In tonight's Go Green Report, Katrina Irwin tells us about some "Sweet Beez" living.
It's something you would expect to see out in the country.
But more and more honeybees are finding their homes inside city limits.
"after moving to the city we thought gee the city could really use some bees with the number of community gardens they have around and the number of flowers. flower city, we ought to get some more polinators around.
That's where the idea for "Sweet Beez" was born. Bryan Babcock and Mike Atwood are bee keepers and they are bringing hives to rooftops in Rochester.
"taking a full beehive either up an elevator or stairs, whether they are screened off or not, they are still pretty mad and still bees around so you get stung every now and then but you get used to it as a bee keeper."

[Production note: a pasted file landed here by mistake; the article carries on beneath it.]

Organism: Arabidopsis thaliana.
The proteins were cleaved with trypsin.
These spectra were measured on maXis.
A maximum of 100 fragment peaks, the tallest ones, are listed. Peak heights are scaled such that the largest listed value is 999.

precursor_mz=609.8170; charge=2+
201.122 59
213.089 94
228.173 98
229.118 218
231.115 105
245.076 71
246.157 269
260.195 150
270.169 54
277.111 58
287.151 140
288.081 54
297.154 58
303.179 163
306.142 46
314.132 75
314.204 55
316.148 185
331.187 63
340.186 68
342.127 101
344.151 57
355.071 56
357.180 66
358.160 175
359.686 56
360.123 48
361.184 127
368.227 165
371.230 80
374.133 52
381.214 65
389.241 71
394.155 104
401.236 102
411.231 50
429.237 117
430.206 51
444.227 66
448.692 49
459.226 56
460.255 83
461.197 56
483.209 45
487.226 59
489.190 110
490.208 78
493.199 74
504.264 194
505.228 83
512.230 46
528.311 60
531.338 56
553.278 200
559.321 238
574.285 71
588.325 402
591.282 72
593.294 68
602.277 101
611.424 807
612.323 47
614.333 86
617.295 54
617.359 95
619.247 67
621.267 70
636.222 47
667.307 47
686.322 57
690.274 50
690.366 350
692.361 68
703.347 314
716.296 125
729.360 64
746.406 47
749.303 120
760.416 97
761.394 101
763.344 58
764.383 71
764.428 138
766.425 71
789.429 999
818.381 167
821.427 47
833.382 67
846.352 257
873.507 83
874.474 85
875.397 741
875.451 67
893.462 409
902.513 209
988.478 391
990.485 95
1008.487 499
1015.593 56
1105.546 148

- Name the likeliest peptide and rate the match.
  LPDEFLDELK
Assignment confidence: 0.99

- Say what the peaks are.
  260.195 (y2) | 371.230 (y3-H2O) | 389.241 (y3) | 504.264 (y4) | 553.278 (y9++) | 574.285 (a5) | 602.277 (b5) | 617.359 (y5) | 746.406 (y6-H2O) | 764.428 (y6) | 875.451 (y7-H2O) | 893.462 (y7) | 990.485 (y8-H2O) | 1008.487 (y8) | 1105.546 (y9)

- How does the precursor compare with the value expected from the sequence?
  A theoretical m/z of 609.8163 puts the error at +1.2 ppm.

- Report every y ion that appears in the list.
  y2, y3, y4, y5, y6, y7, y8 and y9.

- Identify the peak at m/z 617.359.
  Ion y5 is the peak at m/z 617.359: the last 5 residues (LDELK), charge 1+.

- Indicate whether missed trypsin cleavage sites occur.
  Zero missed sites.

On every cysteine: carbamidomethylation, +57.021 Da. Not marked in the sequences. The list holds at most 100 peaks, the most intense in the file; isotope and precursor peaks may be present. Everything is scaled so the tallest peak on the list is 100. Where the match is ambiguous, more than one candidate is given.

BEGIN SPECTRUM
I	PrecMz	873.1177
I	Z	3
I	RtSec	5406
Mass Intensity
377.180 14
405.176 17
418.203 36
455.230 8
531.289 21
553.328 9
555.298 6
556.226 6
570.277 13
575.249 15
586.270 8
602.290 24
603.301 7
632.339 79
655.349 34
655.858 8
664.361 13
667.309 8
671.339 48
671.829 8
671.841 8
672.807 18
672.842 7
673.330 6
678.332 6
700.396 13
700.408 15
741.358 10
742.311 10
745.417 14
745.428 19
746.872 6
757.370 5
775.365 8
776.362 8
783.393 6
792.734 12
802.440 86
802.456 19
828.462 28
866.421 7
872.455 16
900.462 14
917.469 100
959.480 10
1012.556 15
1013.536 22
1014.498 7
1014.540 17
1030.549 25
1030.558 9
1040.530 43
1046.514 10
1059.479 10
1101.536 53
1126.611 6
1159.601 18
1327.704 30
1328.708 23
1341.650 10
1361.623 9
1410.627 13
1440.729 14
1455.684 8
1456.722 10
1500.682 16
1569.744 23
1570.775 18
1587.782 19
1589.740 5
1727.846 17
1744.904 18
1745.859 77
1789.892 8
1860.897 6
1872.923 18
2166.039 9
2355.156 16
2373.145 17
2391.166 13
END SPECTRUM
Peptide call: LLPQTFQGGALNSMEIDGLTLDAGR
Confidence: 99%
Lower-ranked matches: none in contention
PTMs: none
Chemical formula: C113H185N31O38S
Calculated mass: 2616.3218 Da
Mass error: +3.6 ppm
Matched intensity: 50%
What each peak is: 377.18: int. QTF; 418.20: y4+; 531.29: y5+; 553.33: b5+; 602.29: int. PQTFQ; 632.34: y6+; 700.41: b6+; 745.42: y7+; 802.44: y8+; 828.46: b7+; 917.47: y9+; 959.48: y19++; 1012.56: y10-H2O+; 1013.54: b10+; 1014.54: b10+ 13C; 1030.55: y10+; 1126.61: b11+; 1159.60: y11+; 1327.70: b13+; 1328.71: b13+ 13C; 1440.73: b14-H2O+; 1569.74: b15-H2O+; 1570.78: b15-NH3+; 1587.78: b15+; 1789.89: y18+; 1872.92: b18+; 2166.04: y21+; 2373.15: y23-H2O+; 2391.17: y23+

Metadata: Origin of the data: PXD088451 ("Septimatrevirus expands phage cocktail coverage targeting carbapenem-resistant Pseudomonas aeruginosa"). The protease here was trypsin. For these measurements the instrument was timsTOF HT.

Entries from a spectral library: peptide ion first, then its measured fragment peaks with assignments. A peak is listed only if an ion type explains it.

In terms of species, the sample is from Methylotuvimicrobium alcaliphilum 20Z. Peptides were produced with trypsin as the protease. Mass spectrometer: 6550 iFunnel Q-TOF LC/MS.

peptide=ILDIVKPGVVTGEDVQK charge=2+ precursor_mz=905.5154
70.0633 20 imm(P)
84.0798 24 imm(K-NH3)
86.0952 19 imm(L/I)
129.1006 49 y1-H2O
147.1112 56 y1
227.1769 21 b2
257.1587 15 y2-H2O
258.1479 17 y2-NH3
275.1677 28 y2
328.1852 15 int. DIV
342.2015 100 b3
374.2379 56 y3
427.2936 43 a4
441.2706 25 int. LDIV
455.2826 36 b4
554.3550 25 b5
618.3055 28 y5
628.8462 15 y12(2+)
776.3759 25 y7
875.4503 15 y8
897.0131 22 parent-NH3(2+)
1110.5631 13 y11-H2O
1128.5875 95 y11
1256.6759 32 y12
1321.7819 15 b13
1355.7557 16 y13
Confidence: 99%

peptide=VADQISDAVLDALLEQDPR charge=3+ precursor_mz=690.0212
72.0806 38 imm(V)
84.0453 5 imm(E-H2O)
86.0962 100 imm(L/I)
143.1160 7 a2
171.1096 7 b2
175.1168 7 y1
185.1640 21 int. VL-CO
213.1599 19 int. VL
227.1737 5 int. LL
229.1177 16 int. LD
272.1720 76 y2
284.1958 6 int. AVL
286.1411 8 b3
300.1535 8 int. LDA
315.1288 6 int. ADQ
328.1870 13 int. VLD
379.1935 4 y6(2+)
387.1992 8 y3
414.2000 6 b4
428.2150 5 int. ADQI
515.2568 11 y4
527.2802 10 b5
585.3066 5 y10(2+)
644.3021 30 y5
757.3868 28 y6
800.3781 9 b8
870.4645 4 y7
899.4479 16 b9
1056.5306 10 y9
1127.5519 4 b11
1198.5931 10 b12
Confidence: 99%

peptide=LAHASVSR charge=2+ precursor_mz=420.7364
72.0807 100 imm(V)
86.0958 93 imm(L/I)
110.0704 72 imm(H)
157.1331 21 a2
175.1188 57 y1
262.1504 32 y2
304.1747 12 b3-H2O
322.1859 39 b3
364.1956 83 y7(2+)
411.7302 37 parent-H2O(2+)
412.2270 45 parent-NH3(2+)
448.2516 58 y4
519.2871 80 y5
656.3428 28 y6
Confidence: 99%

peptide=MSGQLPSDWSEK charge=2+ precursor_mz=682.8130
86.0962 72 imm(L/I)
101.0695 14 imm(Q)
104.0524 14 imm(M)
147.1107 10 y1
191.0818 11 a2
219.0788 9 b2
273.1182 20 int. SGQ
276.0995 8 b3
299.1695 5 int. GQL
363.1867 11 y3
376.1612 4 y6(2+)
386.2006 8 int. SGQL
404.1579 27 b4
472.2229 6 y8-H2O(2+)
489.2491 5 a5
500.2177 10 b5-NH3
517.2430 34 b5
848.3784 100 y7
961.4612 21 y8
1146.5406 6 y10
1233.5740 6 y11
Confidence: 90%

"right now 20 hives are located within the city of Rochester. 7 of them are right here on exchange street."
Sweet Beez is a non-profit. Their goal is to educated the community about the importance of honey bees.
"the reaction we get from kids is great. as they are walking by if they don't really see the observation hive at first and then get a glimpse of it they're like look at all the bees!"
Boosting the number of bees is more important now than ever. Colony colapse disorder has hurt the population.
"bees are responsible for about a third of everything we eat. they are required for pollination. I'm told if we lose the honeybee, the first thing to go would be almond and then blueberries."
"as we continue to see colony colapse disorder be an issue we'll continue to see rises in our food prices and will continue to learn how we are all important and interconnected to each other as species."
Sharing spaces with one of nature's "Sweets."
With this week's Go Green Report, I'm Katrina Irwin.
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